ShareFacebook Twitter AddThis
Eid al-Fitr is the three day Islamic festival of breaking the fast. It marks the end of the holy month of Ramadan, during which muslims refrain from eating or drinking in the hours between sunrise and sunset. The beginning of Eid is signalled by the first sighting of the new moon, but kitchens all over the world will be ready and waiting. Friends and families will be coming together to celebrate, exchange gifts, pray and make charitable donations, but the main event is the feast. Often known as ‘the sweet Eid’ due to the proliferation of sugary snacks on offer, it’s usually a colourful, fragrant and lavish affair. Here’s a look at some of the best loved Eid al-Fitr dishes from around the world.
In the Arabian Gulf, harees is a bedouin dish that’s thought to have been prepared for thousands of years. Made with cracked wheat, salt and chicken or lamb, it is cooked slowly before being beaten to a porridge-like consistency with a wooden stick called a ‘midrib’. Served with lashings of ghee or clarified butter, harees is a celebration food that’s synonymous with Eid in the United Arab Emirates and the wider Gulf. In Levant countries such as Syria, Lebanon, Palestine and Jordan, you’ll always find maamoul at Eid. These shortbread cookies are made with semolina flour and rosewater, stuffed with dates and pistachios, moulded into little balls and dusted off with icing sugar. Maamoul is often homemade, so the spicy aroma of baking cookies is a welcoming feature in many households during Eid.
In Morocco, the traditional Eid al-Fitr breakfast wouldn’t be complete without meloui. These crisp pancakes are made with semolina flour, butter and sugar, which is kneaded, moulded, rolled into a coil like a mini carpet, then flattened; a touch of yeast allows the dough to rise slightly during baking. For a savoury twist, sometimes meloui comes stuffed with khlea, a kind of preserved beef marinated in garlic, cumin and coriander. Kahk cookies are a staple feature of any Egyptian Eid celebration. These tasty cookies are stuffed with a sweet mixture of honey, ghee, walnuts and sesame seeds called agameya, and are thought to date back to the time of the Pharaohs.
Pakistani and Bangladeshi households all over the world will celebrate with a comforting bowl of seviyan kheer. The desert has its origins in Mughal cuisine, and combines roasted vermicelli with condensed milk, cardamom, pistachios, saffron and ghee, and can be served either hot or cold with a decoration of silver leaf. Seviyan may appear in various guises at Eid: sheer khurma adds dates and cashew nuts to the mix, while meethi seviyan omits the milk. In northern India, grilled meats, kebabs and deep-fried samosas will accompany a huge platter of yakhni pulao, a variety of fragrant mutton rice with cardamom, fennel seeds, cloves and black peppercorns. It is often served with a cooling cucumber yoghurt raita.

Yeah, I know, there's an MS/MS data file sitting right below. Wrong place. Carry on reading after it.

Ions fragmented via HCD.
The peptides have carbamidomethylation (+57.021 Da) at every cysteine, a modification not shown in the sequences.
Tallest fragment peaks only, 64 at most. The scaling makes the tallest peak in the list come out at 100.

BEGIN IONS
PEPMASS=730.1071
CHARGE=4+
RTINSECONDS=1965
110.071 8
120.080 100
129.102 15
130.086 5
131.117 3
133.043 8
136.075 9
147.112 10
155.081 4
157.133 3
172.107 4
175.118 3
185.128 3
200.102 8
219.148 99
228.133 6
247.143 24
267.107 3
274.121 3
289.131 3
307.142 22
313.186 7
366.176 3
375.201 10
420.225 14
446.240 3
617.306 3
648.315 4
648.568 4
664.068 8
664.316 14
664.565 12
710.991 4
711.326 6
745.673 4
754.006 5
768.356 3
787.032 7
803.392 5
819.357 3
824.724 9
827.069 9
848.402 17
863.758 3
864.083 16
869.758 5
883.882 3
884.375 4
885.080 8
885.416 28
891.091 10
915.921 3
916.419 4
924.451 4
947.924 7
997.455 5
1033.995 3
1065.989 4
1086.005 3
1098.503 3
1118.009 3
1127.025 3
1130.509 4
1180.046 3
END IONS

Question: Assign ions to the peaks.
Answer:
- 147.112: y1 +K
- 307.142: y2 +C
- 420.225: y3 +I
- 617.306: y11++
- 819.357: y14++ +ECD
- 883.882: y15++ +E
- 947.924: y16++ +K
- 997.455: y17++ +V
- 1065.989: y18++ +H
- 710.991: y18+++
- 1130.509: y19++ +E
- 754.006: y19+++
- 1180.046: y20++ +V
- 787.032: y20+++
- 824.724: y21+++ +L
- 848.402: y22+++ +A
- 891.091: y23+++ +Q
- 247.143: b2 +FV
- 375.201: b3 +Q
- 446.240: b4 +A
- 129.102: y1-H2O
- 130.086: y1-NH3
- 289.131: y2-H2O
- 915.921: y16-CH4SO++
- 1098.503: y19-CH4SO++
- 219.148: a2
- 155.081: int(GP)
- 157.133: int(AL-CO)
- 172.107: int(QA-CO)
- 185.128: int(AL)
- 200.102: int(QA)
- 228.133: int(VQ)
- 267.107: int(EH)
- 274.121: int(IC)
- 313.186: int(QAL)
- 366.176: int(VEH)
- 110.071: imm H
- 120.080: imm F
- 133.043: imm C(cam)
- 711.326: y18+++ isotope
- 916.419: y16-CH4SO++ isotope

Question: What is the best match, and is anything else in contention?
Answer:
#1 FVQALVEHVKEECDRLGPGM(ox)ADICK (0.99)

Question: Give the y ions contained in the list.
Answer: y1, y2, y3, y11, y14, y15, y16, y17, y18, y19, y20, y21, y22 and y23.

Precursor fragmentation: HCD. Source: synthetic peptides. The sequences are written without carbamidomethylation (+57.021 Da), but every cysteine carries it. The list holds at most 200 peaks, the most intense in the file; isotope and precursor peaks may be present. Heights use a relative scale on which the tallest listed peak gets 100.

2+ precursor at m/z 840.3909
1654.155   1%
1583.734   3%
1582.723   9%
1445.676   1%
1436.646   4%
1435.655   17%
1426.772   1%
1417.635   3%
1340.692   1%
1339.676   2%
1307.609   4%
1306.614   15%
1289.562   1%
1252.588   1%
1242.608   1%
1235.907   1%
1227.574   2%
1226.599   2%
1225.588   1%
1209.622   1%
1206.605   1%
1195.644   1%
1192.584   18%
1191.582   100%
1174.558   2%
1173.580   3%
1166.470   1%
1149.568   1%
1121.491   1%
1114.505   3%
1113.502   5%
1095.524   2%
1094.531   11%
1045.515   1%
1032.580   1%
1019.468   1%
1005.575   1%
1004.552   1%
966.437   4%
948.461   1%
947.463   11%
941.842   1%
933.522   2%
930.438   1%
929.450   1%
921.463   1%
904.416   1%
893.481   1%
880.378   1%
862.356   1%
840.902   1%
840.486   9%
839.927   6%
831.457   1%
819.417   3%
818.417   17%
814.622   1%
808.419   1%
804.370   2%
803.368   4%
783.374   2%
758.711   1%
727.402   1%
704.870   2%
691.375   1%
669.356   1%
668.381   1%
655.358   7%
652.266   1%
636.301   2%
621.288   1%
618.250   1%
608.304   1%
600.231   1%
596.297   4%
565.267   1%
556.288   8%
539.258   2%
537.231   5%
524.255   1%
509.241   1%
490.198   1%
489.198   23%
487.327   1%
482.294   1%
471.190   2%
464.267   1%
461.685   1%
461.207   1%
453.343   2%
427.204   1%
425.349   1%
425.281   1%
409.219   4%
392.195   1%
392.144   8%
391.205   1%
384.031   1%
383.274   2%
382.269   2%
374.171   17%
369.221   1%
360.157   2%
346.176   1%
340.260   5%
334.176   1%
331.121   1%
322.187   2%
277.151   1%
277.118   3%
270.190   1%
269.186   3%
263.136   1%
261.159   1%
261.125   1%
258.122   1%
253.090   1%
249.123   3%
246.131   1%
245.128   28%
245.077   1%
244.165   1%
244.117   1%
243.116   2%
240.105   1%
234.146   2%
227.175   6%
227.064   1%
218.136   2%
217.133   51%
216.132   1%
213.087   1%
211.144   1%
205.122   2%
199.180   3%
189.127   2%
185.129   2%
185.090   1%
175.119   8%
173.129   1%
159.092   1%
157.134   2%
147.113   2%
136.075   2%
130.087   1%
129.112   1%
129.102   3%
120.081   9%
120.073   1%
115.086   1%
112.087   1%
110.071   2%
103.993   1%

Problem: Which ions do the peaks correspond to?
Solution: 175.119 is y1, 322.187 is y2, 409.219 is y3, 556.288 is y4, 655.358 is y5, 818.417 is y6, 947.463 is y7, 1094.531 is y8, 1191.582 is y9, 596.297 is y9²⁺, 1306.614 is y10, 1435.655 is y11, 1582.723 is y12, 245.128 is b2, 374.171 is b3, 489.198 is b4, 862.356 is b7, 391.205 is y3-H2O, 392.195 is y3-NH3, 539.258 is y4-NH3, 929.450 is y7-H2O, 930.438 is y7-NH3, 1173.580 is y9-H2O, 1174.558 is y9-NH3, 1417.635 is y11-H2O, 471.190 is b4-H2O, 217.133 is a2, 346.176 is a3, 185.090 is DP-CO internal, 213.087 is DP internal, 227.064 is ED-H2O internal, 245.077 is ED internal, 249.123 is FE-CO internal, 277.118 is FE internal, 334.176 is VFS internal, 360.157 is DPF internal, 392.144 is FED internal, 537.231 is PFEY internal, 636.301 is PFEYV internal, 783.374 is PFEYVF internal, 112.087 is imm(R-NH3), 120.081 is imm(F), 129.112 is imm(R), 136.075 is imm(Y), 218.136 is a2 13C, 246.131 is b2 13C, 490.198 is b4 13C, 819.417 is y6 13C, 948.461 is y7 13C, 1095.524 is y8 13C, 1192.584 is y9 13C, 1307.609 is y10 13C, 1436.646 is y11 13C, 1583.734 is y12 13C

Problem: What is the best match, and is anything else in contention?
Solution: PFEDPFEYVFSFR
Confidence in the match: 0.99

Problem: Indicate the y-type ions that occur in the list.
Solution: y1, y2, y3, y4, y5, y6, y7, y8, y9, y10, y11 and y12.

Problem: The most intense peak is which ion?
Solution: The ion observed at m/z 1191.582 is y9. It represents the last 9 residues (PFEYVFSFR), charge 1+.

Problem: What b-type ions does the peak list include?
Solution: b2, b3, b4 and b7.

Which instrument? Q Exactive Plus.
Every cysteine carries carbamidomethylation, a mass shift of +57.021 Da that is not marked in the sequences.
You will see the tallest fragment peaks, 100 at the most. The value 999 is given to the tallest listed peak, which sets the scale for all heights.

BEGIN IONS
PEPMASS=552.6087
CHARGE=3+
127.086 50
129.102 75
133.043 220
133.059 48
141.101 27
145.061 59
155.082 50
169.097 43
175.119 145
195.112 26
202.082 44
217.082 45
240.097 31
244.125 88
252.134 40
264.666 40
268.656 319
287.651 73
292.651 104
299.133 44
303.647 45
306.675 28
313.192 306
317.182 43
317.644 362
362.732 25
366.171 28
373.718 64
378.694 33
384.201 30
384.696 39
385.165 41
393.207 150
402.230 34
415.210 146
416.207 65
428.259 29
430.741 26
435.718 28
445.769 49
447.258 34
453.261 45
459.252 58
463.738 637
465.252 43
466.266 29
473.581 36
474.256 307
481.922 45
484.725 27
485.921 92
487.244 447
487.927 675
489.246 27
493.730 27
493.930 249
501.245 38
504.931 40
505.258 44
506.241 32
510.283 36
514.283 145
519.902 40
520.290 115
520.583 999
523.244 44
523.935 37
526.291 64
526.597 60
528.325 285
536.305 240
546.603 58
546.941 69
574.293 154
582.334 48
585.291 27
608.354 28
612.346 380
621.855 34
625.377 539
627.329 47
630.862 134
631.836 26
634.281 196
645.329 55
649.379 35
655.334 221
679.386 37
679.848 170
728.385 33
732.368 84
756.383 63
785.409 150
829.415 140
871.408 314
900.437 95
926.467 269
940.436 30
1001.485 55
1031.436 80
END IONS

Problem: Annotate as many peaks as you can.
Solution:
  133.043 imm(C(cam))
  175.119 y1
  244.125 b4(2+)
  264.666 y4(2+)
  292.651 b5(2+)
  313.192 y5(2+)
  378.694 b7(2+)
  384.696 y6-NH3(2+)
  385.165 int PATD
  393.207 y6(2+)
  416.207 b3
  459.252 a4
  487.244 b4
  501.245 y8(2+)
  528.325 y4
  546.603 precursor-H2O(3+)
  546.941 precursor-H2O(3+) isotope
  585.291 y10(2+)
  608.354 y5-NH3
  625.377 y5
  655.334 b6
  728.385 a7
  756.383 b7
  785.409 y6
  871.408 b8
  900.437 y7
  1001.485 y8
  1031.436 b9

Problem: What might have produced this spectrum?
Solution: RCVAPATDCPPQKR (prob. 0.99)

With the largest Muslim population in the world, Indonesia’s Eid al-Fitr celebration is known as Lebaran. A key feature of any Lebaran feast will be ketupat, which roughly translates as ‘packed rice’. A parcel of young palm leaves is neatly woven and folded around cakes of glutinous rice, which have been half-cooked in coconut milk. After steaming, the parcels are cut open and the rice cakes are served with beef rendang or opor ayam (chicken cooked in coconut milk). Wherever there’s an Eid celebration in China, there’s often sanzi (also known as sangza), or deep-fried noodles. They are most popular among the Uyghur Muslims of Xinjiang province in northern China, and consist of wheat-flour dough, pulled into long, thick noodles, which are then fried until crispy, and twisted into a conical shape like a pyramid.
In Turkey, Eid al-Fitr is often called Seker Bayram, or the sugar festival. And that means lots of baklava. The phyllo pastry delicacies are firmly rooted in Ottoman cuisine, and come in all shapes, sizes and varieties. Either which way you slice it, baklava usually involves thin layers of dough combined with walnuts, pistachios, almonds or hazelnuts, which are then slathered in honey syrup mixed with rosewater or orange blossom water. Thought to have originated in ancient Persia, Tufahije are apples stewed in sugar water, and are a key component of any Eid feast in Bosnia and Herzegovina, and throughout the Balkans. The apples are peeled, cored and poached, then stuffed with crushed walnuts and whipped cream, topped with cinnamon and served in the poaching liquid.